- (b) to the extent to which those benefits would be attributable to the year of income:
- (i) the benefits would be wholly or partly attributable to contributions made to a superannuation fund in relation to the relevant person by a person other than the relevant person; or
- (ii) the benefits would, in whole or in part, be paid out of moneys that would not represent:
- (A) contributions made by the relevant person to a superannuation fund; or
- (B) contributions made by the relevant person under a scheme for the payment of benefits upon retirement or death, being a scheme constituted by or under a law of the Commonwealth or of a State or Territory; or
- (C) income or accretions arising from contributions referred to in subsubparagraph (A) or (B); or
- (D) income or accretions arising from contributions made to a superannuation fund in relation to the relevant person by a person other than the relevant person during an earlier year of income, where there is no reasonable likelihood that any such contributions will be made at any time after the beginning of the first-mentioned year of income.''
Subsection 82AAS(3) excludes superannuation contributions made by an employer where the assessable income derived from such employment is less than 10% of total assessable income for the relevant year of income. Clearly, this exclusion cannot apply in relation to this applicant in the year ended 30 June 1996.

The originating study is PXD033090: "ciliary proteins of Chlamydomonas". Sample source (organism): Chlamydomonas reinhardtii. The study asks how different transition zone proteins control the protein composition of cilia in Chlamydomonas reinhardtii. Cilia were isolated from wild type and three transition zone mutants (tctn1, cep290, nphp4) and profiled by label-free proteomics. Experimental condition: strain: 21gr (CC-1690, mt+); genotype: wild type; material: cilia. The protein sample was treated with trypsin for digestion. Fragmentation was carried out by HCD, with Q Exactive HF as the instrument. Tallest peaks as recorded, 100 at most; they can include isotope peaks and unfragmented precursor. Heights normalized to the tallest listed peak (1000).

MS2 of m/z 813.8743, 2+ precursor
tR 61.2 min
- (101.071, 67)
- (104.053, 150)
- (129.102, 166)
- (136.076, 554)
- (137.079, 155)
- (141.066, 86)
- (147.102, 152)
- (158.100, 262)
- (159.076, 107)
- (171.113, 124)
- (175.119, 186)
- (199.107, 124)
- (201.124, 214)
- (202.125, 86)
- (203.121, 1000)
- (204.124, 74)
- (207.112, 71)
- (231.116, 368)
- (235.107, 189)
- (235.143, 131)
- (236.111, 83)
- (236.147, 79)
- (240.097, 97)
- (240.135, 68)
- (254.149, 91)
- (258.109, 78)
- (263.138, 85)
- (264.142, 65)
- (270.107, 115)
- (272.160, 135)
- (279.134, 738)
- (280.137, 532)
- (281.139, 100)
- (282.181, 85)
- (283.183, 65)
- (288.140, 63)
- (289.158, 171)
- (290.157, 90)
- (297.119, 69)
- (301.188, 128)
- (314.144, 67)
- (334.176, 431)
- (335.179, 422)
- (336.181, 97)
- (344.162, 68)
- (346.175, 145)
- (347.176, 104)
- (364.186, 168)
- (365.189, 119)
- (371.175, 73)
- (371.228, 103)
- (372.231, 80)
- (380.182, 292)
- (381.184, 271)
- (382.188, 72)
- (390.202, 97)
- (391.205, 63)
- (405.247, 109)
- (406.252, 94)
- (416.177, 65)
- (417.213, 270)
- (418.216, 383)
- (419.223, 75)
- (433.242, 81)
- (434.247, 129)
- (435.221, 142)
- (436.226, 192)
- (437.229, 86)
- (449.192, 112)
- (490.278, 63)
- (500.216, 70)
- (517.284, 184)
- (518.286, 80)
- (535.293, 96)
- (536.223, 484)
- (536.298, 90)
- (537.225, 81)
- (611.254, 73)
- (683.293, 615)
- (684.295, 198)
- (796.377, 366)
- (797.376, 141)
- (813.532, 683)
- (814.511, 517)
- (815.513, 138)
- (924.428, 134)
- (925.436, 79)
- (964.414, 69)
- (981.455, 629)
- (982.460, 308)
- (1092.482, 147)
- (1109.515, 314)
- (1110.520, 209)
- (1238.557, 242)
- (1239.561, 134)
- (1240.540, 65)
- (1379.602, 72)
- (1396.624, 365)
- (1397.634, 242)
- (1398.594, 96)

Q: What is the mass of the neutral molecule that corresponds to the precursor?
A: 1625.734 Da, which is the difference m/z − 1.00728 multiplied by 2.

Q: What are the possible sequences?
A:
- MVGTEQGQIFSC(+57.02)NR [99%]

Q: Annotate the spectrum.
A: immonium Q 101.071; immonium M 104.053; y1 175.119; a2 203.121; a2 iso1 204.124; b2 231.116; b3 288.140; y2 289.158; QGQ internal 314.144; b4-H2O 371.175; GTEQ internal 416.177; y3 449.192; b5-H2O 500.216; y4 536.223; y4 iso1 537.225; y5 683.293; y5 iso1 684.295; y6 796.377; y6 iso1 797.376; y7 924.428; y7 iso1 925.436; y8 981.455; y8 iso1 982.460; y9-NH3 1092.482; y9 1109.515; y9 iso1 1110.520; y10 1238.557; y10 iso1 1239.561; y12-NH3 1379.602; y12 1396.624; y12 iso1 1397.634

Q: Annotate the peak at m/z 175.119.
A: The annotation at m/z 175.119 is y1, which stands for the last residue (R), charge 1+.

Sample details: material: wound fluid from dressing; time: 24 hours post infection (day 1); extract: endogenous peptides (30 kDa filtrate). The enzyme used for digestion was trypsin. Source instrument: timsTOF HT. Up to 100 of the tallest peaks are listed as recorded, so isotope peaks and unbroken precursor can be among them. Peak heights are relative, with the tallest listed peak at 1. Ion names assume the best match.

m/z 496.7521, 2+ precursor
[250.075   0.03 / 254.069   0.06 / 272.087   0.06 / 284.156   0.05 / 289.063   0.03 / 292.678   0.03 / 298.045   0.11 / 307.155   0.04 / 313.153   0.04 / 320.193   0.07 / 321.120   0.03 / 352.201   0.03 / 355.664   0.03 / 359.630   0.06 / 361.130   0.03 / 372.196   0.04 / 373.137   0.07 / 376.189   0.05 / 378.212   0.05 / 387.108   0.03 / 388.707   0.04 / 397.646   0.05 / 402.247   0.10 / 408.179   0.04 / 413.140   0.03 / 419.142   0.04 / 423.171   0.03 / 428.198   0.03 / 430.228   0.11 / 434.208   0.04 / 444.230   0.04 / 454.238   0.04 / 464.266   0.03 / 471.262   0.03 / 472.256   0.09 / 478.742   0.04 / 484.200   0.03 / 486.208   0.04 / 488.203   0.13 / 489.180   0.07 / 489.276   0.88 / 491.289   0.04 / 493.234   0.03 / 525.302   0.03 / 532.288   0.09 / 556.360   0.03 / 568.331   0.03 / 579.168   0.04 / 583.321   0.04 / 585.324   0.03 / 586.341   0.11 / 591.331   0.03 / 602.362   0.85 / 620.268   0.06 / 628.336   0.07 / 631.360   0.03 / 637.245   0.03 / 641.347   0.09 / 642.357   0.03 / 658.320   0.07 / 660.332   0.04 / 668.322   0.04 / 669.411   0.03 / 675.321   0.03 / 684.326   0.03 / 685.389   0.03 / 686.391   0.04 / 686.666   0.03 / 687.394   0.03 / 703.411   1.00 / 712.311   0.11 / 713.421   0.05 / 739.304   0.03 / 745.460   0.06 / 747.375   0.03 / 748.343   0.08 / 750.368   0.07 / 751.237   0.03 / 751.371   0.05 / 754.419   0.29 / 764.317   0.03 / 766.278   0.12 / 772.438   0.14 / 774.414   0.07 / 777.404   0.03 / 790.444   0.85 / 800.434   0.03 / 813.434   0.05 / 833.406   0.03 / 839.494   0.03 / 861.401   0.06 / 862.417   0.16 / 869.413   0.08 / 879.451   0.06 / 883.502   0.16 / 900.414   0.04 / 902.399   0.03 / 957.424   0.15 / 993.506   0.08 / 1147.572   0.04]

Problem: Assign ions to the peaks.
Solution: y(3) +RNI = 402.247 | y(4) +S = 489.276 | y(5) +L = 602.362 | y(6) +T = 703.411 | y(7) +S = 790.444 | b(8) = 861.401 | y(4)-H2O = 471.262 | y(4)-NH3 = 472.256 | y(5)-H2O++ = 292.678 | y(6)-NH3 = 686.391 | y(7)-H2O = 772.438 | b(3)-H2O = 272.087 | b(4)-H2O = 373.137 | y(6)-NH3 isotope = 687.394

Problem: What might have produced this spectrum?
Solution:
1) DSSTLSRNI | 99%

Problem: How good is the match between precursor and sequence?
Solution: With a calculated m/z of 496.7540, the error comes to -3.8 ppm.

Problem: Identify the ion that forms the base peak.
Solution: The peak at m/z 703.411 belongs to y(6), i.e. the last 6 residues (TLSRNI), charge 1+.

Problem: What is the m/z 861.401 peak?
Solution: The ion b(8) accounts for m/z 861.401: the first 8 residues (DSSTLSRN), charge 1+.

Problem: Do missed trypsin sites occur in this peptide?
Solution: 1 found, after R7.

6. Unfortunately, the applicant's submissions are clearly answered by the provisions of subsection 82AAS(2). He was not an eligible person in relation to the year ended 30 June 1996 as it was reasonable to expect that superannuation benefits would be and, in fact, were provided by an employer during a part of the year of income. The section clearly contemplates that such benefit may be provided for only part of the year. It is not concerned with the position of a person at a time when superannuation contributions were made but with the year of income as a whole. There is no discretion available to not apply the clear requirements of the legislation.
7. The applicant maintained that he was advised that the deduction would be allowed. Even if such verbal advice was given by an officer of the respondent, it is clear that no conduct on the part of the respondent can operate as an estoppel against the operation of the Act (
FC of T v Wade (1951) 9 ATD 337). It is not uncommon for applicants to complain that an item in an income tax return was based on advice given by an officer of the respondent. Unfortunately, if that advice was contrary to the terms of the legislation, the legislation must prevail. It must be recognised also that advice given is only as good as the facts provided in seeking such advice. Whether or not, in this case, the person giving the advice was made aware that the applicant had been in full time employment for four months of the relevant year of income is not known. The inequity complained of by the applicant, of being penalised for accepting an incentive to leave the employ of the Government, is not a matter which can influence a decision on the proper application of legislation. It is appropriate, perhaps, to point out that the funds provided as an incentive were subject to a relatively small amount of tax, in that some 5% of a part only of the incentive payment was included in assessable income. A failure to obtain an allowable deduction for the investment of funds obtained and which were substantially tax exempt, is difficult to regard as inequitable.
8. As the applicant was not an eligible person in relation to the year ended 30 June 1996, the deduction claimed by him under section 82AAT of the Act is not an allowable deduction and the decision under review is affirmed.